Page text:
A basic area of interest to the IRS are the programs your organization offers. Tax exempt status was granted, in large part, based on your programs detailed to the IRS. You should see if the program descriptions in Part III of your 990 are consistent with your website. If your website showcases programs that don’t show up on your tax form, or vice versa, questions develop as to the completeness and accuracy of your tax filing. If there is discussion online about your international or lobbying programs, but the appropriate lines are not completed in Part IX or the applicable schedule is not attached to the 990, this may generate concern.
Also, have you announced a new program on your website that is unlike any activity the organization has undertaken in the past? If so, the IRS may be looking for a disclosure of that new program in Part III and Schedule O. Since it must be disclosed, you need to be prepared to link that program with your mission (stated just above on page two) and to the exempt purpose the IRS believes you are operating under.
What else can your website tell the IRS that might generate questions on your 990? Does your website have an article about your great fundraising event, including a picture of the big raffle winner? On your staff list, is someone listed as a development officer? Did you describe the launching of a new fundraising campaign? There are many places this type of fundraising information might show up on a 990, including Part V (issue W-2G and disclosure of value of goods provided to attendees), Part VIII (special event and gaming revenue and expense); Part IX – for 501(c)(3) only – (fundraising expense allocations); and Schedule G, which details your special events and gaming activities.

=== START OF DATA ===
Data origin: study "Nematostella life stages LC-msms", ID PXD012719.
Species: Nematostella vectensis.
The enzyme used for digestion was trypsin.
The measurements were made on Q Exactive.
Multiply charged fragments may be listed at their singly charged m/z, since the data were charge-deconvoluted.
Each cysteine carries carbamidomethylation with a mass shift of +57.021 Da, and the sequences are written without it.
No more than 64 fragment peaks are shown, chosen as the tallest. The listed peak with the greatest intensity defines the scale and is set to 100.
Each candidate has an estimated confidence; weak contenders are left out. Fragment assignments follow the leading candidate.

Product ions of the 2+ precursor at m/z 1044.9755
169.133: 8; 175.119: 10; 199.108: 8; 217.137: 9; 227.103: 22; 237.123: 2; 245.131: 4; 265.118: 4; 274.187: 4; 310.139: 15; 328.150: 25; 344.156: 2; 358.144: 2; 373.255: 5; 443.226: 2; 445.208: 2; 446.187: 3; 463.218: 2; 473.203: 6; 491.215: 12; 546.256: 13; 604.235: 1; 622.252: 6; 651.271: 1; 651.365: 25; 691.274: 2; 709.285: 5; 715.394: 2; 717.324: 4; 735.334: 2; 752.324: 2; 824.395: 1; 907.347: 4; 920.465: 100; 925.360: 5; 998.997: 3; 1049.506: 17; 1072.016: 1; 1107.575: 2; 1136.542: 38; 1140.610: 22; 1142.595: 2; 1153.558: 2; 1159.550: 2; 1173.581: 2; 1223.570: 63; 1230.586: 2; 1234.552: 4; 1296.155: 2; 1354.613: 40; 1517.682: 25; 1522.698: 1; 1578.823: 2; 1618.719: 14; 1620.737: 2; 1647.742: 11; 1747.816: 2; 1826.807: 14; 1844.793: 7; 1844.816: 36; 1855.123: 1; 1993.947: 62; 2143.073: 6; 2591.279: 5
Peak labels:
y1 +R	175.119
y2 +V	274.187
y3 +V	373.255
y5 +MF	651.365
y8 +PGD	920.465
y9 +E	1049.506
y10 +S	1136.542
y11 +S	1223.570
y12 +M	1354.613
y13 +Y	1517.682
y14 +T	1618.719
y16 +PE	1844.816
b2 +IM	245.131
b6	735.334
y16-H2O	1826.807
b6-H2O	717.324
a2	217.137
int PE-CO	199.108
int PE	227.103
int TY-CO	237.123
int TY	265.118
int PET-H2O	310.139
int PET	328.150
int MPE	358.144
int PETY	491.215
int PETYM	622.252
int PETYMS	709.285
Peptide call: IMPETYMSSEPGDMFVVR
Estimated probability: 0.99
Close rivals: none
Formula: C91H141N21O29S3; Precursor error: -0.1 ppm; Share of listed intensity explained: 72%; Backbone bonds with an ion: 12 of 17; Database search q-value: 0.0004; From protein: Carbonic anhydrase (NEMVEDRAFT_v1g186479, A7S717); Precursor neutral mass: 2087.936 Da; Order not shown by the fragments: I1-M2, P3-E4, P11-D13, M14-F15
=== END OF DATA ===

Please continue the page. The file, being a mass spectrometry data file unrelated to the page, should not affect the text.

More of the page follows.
What about that link to an online store that sells items unrelated to your mission, like clothing or decorative items? Do you have ads on your website or a tab with instructions on how to advertise in your journal or newsletter? The IRS may wonder if you have unrelated business income and should be filing a Form 990T. There is nothing wrong with doing this, but you should make sure you have records to support revenue and related expenses, whether or not it rises to the level of needing to file a form. Per the IRS instructions, it only takes $1,000 of unrelated revenue (not net income) to trigger the filing requirement, so they may get interested rather quickly.
Other things disclosed on your website have reporting implications on your 990. A quick list includes solicitation of auto donations, a description of bylaw changes, a discussion of your chapters, joint ventures, a spotlight on grant and scholarship winners, links to political candidate or lobbying websites and a list of related entities. These are all governance related areas which the IRS reviews as a way to gauge the transparency of your information return disclosures.
It is clear that many constituencies may be reviewing your website, which can be a minefield when it comes to watchdogs like the IRS and others. It pays to take a good look at your content to ensure that your tax reporting properly reflects the information that you put out to the public via the internet.
Please contact us if you would like more information on this topic in general or have questions specific to your organization.